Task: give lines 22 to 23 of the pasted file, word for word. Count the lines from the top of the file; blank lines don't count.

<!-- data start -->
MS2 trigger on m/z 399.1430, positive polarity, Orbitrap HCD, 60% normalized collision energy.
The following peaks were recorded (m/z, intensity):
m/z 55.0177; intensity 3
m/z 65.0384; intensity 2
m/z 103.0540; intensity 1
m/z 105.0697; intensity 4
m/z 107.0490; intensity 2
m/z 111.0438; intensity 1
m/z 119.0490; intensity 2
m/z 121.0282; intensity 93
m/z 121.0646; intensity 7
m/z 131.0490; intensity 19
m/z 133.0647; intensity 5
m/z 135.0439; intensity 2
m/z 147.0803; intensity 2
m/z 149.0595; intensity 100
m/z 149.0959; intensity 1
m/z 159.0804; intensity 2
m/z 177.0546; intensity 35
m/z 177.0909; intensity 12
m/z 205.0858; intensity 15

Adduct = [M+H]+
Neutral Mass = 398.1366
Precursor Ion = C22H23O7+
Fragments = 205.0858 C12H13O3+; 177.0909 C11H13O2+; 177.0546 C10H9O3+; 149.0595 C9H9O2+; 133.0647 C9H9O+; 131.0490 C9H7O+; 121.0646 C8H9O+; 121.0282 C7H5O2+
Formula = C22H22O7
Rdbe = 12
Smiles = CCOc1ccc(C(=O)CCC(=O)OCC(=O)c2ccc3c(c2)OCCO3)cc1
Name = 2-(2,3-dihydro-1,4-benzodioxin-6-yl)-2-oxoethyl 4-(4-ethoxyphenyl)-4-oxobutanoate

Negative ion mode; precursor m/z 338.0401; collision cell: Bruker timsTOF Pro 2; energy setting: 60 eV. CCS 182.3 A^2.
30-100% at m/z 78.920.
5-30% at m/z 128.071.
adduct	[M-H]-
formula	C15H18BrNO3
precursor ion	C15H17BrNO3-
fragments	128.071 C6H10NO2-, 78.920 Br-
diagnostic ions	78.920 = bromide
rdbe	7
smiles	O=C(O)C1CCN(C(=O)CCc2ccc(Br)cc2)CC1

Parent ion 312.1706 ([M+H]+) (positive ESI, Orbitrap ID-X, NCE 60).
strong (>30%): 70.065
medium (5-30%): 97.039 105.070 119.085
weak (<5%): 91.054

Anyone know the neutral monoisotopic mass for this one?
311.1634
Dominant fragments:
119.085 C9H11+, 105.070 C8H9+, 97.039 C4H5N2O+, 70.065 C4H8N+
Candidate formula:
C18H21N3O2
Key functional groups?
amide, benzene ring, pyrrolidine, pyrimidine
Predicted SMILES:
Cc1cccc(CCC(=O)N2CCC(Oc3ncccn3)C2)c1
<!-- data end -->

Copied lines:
Adduct = [M+H]+
Neutral Mass = 398.1366